In a shooting affray at East Jenkins, three people were hospitalized and one bound over to the Letcher County Grand Jury. Jenkins Policemen were looking for three brothers, Raymond, Herbert and Randolph Tackett with a warrant and learned they were at T.C. Whitaker’s store in Jenkins and were intoxicated. Marvin Rife was placing handcuffs on Raymond when Randolph knocked Rife unconscious. Herbert grabbed Rife’s gun and shot Charlie Cline in the leg. Orville Anderson and Raymond were also shot. s

The annual Championship Golf Tournament got underway at Elkhorn Country Club on August 5 and ran through August 20. The coming of Jimmy Mills, golf pro from Middlesboro, should mean that golfing at the country club should constantly be improving. Mickey Prunty won First Medalist honors for the tournament, and also won the championship flight. s

Mrs. Bascom McIntyre took her son, Bucky, to Lexington for a check-up this week. He is recovering from a serious case of polio. s

Tex Ritter and his horse White Flash star in “Roll Wagons Roll” at Isaac’s Kentucky Theatre this week.


Petitions are being circulated in Letcher County asking Gov. Bert Combs to call the Kentucky legislature into special session to prohibit strip coal mining in the Kentucky mountains. Raymond Rash, of Cromona, a retired coal miner who owns a 38-acre farm threatened by strip mining, has taken the lead in efforts to see that something is done before his and other property is damaged or destroyed. Rash said he had obtained 150 signatures on a petition and plans to continue circulating the paper. s

Sharon Heights Hospital, Jenkins, announced it has again been accredited for a further three-year period by the Joint Commissioner on Accreditation of Hospitals of the United States. s

A natural amphitheatre on Pine Mountain is being proposed as the setting for a dramatization of “The Little Shepherd of Kingdom Come.” s

Lance Cpl. David R. Kinneer, son of Mr. and Mrs. Paul W. Kinneer of Blackey, was chosen “Marine of the Month” at Great Lakes Naval Training Center, Illinois, where he is assigned to duty personnel.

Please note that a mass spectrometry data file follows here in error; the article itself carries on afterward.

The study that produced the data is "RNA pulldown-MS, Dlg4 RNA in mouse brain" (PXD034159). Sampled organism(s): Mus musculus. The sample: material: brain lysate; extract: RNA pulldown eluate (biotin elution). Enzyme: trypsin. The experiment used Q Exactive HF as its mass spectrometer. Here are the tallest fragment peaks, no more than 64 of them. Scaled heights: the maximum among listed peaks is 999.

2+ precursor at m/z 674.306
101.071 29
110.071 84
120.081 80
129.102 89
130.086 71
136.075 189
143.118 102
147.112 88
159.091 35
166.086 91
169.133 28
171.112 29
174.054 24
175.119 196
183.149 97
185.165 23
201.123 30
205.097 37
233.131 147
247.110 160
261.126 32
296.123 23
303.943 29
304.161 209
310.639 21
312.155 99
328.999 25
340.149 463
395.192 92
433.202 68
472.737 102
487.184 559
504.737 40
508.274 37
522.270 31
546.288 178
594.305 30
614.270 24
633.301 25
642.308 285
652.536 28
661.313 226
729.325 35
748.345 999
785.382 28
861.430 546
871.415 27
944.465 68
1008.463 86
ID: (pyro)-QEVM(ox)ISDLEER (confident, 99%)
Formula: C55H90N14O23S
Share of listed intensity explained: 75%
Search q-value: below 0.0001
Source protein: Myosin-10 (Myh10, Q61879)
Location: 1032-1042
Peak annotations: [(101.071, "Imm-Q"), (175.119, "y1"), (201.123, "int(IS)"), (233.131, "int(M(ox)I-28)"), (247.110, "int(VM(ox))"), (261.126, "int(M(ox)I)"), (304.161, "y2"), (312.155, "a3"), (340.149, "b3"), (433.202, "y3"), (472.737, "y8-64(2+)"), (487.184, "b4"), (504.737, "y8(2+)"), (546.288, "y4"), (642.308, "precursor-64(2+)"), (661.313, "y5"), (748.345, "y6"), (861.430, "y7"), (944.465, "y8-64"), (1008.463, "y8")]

The Mountain Eagle regained its status as the newspaper qualified to publish legal notices for the county Tuesday. Fiscal Court voted unanimously to rescind an order of last May which had designated the Letcher County Community Press as the “official” county paper. The court acted after Eagle Editor Tom Gish filed a formal statement to the effect that the Eagle meets all the requirements of Kentucky law regarding legal notices, and that its circulation is the largest in the county. s

Kentucky Attorney General John B. Breckinridge says county fiscal courts may regulate strip mining by zoning but may not ban it as a public nuisance. Breckinridge gave his opinion in a request stemming from Knott County, where the fiscal court voted on June 6 to ban any further strip mining in the county. s

Whitesburg residents were faced with piles of trash this week as the result of a breakdown of the city’s garbage truck. The truck, which quit working last week, has been in the garage awaiting arrival of a part. At midweek the city borrowed a truck from Hoover Dawahare and put it, along with the old garbage truck the city still has, on the garbage route in an attempt to remove the backlog of trash. City officials say they hope to have all the trash picked up by late today. s

Army Staff Sgt. Tressie Caudill, son of James R. Caudill of Premium, recently was assigned to the Americal Division near Chu Lai, Vietnam, as a communications chief.


The sound of the locomotive whistle blowing down the track will be a thing of the past soon for residents of Millstone, Kona, Neon and Fleming. The four communities came into existence along with the railroad in the second decade of this century. The Louisville & Nashville Railroad announced it will ask the Interstate Commerce Commission for permission to abandon its tracks from Bastin, just above Thornton, through Fleming. The railroad said the line doesn’t generate enough business to pay the maintenance cost of the track. s

Letcher County and 12 other eastern Kentucky counties will come under close weather watch by the U.S. Weather Service beginning in October. Work is now underway in Breathitt County to set up a 24-hour-a-day weather station to be staffed by six meteorologists and an electronics technician. The weather station will be tied in with the Kentucky Early Warning System set up after the 1977 flooding in eastern Kentucky. s

Jenkins High students in journalism 2 and 3 will produce a weekly radio program over Station WREM, Jenkins, during the current school year. The students will write most of the radio copy and will produce the entire broadcast. s